You have been in college for more than three years, studying education. Now is the time you have been waiting for throughout those years… your student teaching experience! This is one of the most exciting times in the life of a young teacher because it is the time when you get to apply all the things you have learned and actually be with students on a regular basis. As exciting as this time is, you are also probably feeling pretty nervous. I remember barely being able to sleep the night before my first day of student teaching because I was so excited and nervous about what student teaching would be like. So, here are 10 tips to ensure that you get the most out of your student teaching experience and that your time spent as a student teacher is a great one!
1. Take on the Roles and Responsibilities of a Teacher
Being a teacher is not a nine to five job. Most teachers
come in early and take work home in the evening. They also stay after for PTA
meetings, parent-teacher conferences, and school events. If you want to get a
true picture of what it is really like to be a teacher, make sure to do all the
things the teacher you are working with would do.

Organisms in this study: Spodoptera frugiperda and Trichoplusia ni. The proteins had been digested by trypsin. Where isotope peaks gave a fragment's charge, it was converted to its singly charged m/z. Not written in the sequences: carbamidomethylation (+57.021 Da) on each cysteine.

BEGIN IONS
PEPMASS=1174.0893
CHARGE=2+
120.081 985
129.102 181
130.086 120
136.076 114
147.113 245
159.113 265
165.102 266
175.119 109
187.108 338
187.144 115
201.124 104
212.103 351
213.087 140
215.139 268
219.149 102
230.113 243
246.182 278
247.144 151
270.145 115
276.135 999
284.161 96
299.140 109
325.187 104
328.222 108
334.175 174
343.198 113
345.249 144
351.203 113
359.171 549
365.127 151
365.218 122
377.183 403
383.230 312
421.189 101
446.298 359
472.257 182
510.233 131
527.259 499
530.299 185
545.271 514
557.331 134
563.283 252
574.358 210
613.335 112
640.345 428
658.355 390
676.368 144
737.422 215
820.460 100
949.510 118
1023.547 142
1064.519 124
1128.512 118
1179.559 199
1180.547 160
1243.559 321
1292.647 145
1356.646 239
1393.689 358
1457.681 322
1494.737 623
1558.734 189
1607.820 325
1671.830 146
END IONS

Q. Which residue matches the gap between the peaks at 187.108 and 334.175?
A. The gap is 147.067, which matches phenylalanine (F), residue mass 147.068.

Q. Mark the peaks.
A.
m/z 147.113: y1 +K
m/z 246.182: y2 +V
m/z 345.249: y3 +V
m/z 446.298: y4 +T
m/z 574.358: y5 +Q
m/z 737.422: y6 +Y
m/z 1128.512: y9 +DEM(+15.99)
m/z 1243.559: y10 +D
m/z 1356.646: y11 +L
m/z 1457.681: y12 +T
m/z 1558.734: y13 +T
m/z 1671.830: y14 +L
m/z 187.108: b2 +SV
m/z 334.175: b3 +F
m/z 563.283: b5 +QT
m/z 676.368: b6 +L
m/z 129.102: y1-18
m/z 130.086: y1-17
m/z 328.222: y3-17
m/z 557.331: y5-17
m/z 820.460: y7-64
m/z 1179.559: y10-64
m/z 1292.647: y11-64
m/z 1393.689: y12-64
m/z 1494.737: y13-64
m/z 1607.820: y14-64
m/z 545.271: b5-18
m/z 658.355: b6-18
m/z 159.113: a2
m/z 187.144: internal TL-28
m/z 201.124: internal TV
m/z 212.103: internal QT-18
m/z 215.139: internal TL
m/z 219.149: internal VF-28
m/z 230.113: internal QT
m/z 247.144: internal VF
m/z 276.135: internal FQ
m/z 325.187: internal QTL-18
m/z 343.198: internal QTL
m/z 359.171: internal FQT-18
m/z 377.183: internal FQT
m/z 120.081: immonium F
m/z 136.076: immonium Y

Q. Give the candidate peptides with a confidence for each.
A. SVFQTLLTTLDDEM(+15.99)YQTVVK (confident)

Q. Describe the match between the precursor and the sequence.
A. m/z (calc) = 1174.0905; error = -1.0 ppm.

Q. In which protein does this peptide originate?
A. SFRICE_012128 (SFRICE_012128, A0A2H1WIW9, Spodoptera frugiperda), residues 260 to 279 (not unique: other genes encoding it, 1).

Often, student teachers are given the option to leave during
conferences or after-school events. It can be tempting to miss out on those
things, but doing so is not providing a real picture of teaching. By
participating in all the same activities and events as your mentor teacher, you
will gain a full understanding of a teacher’s roles and responsibilities and
will be better equipped for having your own classroom in a few months.
2. Dress Appropriately
I learned this the hard way on the very first day of my
student teaching experience. I have always been a big believer in dressing
appropriately for work. As a college student, I thought business attire was the
appropriate attire for all professions. So, on my first day of student
teaching, I wore a dress and heels. I
spent most of the day on my feet. By the end of the day, I could barely walk. I
learned that what is appropriate in the business world, is not what is
appropriate for teaching. When teaching students, it is important to dress both
professionally and comfortably. If you forgo comfort, you will likely be
miserable throughout the day.
3. Observe Other Teachers Teaching Students
In my program, the New Teacher Toolbox, I provide training and support for new teachers. Recently, I was talking to one of the members of the New Teacher Toolbox. This member had just finished her student teaching experience and was searching for a teaching job. She admitted that after student teaching she realized that college had not fully prepared her for teaching (you will likely have this realization too as most people do during their student teaching experience). While she had learned so much from her mentor teacher, she also felt like she only knew how to do things the way she had seen her mentor teacher do them. This young teacher relented that she wished she had the opportunity to observe more experienced teachers so that she could see even more classroom management strategies and teaching styles.
Do not be afraid to ask to observe other teachers while